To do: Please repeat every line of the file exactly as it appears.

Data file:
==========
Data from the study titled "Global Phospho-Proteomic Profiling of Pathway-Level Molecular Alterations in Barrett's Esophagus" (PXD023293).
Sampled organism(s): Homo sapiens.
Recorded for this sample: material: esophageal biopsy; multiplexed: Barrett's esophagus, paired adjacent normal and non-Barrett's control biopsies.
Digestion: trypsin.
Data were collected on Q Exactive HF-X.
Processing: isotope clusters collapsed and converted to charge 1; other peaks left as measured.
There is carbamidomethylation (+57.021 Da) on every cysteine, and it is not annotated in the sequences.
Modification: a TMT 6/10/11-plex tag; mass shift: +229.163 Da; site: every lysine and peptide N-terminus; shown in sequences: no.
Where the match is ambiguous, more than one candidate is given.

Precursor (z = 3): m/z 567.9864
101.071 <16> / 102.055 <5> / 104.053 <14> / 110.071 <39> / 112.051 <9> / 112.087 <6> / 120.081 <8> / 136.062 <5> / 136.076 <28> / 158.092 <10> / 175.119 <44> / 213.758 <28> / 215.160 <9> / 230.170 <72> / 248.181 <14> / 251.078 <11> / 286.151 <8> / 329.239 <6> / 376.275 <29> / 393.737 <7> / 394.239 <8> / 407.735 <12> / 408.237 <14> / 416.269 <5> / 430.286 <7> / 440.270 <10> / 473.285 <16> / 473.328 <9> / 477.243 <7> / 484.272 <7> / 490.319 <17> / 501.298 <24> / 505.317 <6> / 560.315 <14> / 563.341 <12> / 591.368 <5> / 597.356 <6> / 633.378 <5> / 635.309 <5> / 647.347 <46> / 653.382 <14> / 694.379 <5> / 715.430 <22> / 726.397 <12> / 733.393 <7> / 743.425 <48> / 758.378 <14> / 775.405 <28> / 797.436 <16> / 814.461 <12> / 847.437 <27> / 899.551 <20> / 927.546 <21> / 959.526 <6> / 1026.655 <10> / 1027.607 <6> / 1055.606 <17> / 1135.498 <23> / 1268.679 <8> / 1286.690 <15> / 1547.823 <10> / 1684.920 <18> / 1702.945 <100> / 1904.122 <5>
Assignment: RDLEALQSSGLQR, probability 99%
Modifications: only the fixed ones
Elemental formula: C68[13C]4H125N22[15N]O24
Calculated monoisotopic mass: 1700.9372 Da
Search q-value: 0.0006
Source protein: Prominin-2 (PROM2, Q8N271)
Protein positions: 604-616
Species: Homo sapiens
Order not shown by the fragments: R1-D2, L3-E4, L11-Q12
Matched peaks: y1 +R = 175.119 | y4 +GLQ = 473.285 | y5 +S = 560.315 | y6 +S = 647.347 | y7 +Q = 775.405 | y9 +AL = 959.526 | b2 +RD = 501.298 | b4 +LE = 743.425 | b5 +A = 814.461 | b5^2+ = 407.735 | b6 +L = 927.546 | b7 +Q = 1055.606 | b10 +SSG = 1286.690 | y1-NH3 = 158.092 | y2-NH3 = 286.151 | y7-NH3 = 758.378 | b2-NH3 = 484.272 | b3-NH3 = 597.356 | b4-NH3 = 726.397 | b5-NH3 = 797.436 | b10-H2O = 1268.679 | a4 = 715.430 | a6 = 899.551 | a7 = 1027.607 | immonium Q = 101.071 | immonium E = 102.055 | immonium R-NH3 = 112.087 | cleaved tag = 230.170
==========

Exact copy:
Data from the study titled "Global Phospho-Proteomic Profiling of Pathway-Level Molecular Alterations in Barrett's Esophagus" (PXD023293).
Sampled organism(s): Homo sapiens.
Recorded for this sample: material: esophageal biopsy; multiplexed: Barrett's esophagus, paired adjacent normal and non-Barrett's control biopsies.
Digestion: trypsin.
Data were collected on Q Exactive HF-X.
Processing: isotope clusters collapsed and converted to charge 1; other peaks left as measured.
There is carbamidomethylation (+57.021 Da) on every cysteine, and it is not annotated in the sequences.
Modification: a TMT 6/10/11-plex tag; mass shift: +229.163 Da; site: every lysine and peptide N-terminus; shown in sequences: no.
Where the match is ambiguous, more than one candidate is given.

Precursor (z = 3): m/z 567.9864
101.071 <16> / 102.055 <5> / 104.053 <14> / 110.071 <39> / 112.051 <9> / 112.087 <6> / 120.081 <8> / 136.062 <5> / 136.076 <28> / 158.092 <10> / 175.119 <44> / 213.758 <28> / 215.160 <9> / 230.170 <72> / 248.181 <14> / 251.078 <11> / 286.151 <8> / 329.239 <6> / 376.275 <29> / 393.737 <7> / 394.239 <8> / 407.735 <12> / 408.237 <14> / 416.269 <5> / 430.286 <7> / 440.270 <10> / 473.285 <16> / 473.328 <9> / 477.243 <7> / 484.272 <7> / 490.319 <17> / 501.298 <24> / 505.317 <6> / 560.315 <14> / 563.341 <12> / 591.368 <5> / 597.356 <6> / 633.378 <5> / 635.309 <5> / 647.347 <46> / 653.382 <14> / 694.379 <5> / 715.430 <22> / 726.397 <12> / 733.393 <7> / 743.425 <48> / 758.378 <14> / 775.405 <28> / 797.436 <16> / 814.461 <12> / 847.437 <27> / 899.551 <20> / 927.546 <21> / 959.526 <6> / 1026.655 <10> / 1027.607 <6> / 1055.606 <17> / 1135.498 <23> / 1268.679 <8> / 1286.690 <15> / 1547.823 <10> / 1684.920 <18> / 1702.945 <100> / 1904.122 <5>
Assignment: RDLEALQSSGLQR, probability 99%
Modifications: only the fixed ones
Elemental formula: C68[13C]4H125N22[15N]O24
Calculated monoisotopic mass: 1700.9372 Da
Search q-value: 0.0006
Source protein: Prominin-2 (PROM2, Q8N271)
Protein positions: 604-616
Species: Homo sapiens
Order not shown by the fragments: R1-D2, L3-E4, L11-Q12
Matched peaks: y1 +R = 175.119 | y4 +GLQ = 473.285 | y5 +S = 560.315 | y6 +S = 647.347 | y7 +Q = 775.405 | y9 +AL = 959.526 | b2 +RD = 501.298 | b4 +LE = 743.425 | b5 +A = 814.461 | b5^2+ = 407.735 | b6 +L = 927.546 | b7 +Q = 1055.606 | b10 +SSG = 1286.690 | y1-NH3 = 158.092 | y2-NH3 = 286.151 | y7-NH3 = 758.378 | b2-NH3 = 484.272 | b3-NH3 = 597.356 | b4-NH3 = 726.397 | b5-NH3 = 797.436 | b10-H2O = 1268.679 | a4 = 715.430 | a6 = 899.551 | a7 = 1027.607 | immonium Q = 101.071 | immonium E = 102.055 | immonium R-NH3 = 112.087 | cleaved tag = 230.170